The Mumps virus primarily invades the respiratory tract. Infections develop mainly through the respiratory droplets (spread during coughing or sneezing). The paramyxovirus then multiplies in the nasopharynx and regional lymph nodes. The symptoms start manifesting after 12-25 days. They persist for 3-5 days. This is the viremia stage in which the virus attacks other tissues such as meninges, pancreas, ovary, testes and salivary glands.
What are the warning signs?
The signs and symptoms of Mumps are often confused with the symptoms of other viral diseases which cause fever and inflammation of glands. Hence a proper knowledge of the exact symptoms of Mumps is necessary. This will help in early diagnosis and treatment of the disease. The symptoms usually develop within 12 to 25 days of direct exposure to the Paramyxovirus. These are as follows-
- Swelling of the parotid glands (salivary glands) which are present below the ears
- Slightly protruded cheeks and eyes
- Extreme pain due to swollen glands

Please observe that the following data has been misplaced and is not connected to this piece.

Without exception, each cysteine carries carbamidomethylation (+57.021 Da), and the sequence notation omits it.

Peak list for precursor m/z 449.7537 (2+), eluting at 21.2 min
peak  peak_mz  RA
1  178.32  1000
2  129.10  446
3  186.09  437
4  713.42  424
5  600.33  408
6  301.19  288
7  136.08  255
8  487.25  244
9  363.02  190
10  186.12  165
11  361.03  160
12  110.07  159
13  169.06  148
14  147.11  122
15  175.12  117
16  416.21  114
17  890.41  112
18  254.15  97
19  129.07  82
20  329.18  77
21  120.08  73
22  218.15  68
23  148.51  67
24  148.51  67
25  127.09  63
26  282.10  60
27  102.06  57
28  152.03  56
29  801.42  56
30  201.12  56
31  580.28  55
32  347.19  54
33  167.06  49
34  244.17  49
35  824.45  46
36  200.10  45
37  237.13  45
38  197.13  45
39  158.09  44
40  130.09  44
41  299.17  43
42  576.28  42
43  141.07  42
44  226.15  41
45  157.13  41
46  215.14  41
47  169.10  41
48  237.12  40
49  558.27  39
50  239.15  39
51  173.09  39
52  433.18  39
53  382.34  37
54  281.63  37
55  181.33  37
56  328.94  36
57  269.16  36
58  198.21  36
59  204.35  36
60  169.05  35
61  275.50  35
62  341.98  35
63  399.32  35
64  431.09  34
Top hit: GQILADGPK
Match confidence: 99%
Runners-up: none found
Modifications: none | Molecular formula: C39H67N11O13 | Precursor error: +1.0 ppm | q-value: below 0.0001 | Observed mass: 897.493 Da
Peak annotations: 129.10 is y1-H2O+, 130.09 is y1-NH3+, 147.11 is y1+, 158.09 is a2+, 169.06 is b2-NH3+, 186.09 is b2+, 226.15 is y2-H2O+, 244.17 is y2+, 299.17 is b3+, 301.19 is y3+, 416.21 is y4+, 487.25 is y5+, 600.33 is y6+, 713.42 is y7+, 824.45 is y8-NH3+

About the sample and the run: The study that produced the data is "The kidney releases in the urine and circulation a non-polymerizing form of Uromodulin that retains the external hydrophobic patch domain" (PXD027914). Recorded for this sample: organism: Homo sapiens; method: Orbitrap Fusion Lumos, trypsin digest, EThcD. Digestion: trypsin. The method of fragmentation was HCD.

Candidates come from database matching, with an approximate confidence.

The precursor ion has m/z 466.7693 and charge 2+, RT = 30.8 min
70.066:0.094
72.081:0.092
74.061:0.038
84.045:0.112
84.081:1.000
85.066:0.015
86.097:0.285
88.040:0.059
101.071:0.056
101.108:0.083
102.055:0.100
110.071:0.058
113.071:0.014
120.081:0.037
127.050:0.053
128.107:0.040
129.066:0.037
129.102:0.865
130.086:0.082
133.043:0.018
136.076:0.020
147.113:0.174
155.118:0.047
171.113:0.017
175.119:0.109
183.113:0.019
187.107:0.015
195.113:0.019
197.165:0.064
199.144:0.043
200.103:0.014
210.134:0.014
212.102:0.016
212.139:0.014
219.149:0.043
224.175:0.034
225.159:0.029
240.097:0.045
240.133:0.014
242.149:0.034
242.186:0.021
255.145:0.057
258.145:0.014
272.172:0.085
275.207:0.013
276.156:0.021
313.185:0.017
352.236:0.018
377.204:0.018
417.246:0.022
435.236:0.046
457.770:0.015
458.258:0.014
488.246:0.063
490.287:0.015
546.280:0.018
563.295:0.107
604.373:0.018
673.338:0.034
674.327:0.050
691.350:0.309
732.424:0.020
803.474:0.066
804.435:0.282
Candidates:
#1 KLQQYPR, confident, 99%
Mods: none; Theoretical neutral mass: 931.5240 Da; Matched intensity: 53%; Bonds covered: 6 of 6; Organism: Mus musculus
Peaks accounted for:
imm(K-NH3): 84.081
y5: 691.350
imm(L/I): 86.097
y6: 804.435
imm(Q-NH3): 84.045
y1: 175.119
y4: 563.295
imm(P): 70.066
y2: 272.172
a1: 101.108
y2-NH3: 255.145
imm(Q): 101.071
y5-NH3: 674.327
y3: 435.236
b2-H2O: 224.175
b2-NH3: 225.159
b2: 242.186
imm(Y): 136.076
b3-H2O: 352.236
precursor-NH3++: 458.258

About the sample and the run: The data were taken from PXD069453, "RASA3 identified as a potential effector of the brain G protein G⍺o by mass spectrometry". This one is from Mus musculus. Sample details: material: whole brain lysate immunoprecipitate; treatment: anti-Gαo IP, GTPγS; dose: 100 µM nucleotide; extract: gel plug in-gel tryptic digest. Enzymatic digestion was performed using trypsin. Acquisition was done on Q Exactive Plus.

- Tenderness and touch-sensitivity of swollen glands
- The pain inside the throat while swallowing solid food
- Fever after a few days of onset of the disease
- A headache and dizziness
- Muscle pain and general body ache
- Extreme fatigue
- Abnormal loss of appetite
- A general feeling of weakness
Viral infections, such as mumps, are no match to a strong immune system. Try these natural remedies to increase your child’s immunity that can aid a faster recovery.
Are there some clinical complications?
Apart from the regular symptoms, a few severe clinical complications occur after a period of Mumps infection. Below is a list of those infections-
- Parotitis: It is prevalent in 31% to 65% of all Mumps patients. The patients have swollen parotid glands. It may affect one or multiple salivary glands.
- Orchitis: Acute inflammation of the testes occurs in Orchitis. It may slowly progress towards sterility. Nearly 60-83% of males suffer from orchitis sterility (CDC reports). Epididymo orchitis occurs in nearly 25% of post-pubertal men.
- Oophoritis: Inflammation of the ovary occurs in this condition. Oophoritis is common in 5% of the post-pubertal women.
- Pancreatitis: Inflammation of the pancreas occurs along with hyperglycaemic conditions.
- Meningitis: Cerebrospinal cell inflammation (Asymptomatic pleocytosis) occurs along with fever, headache and stiff neck in 50-60% of the Mumps patients.
- Deafness: WHO reveals that about 1 in 20,000 cases of Mumps infection led to permanent deafness.
- Renal dysfunctions
- Cardiovascular abnormalities
Who can acquire infections?
Mumps usually occurs in the following groups-
- People who did not receive vaccines in childhood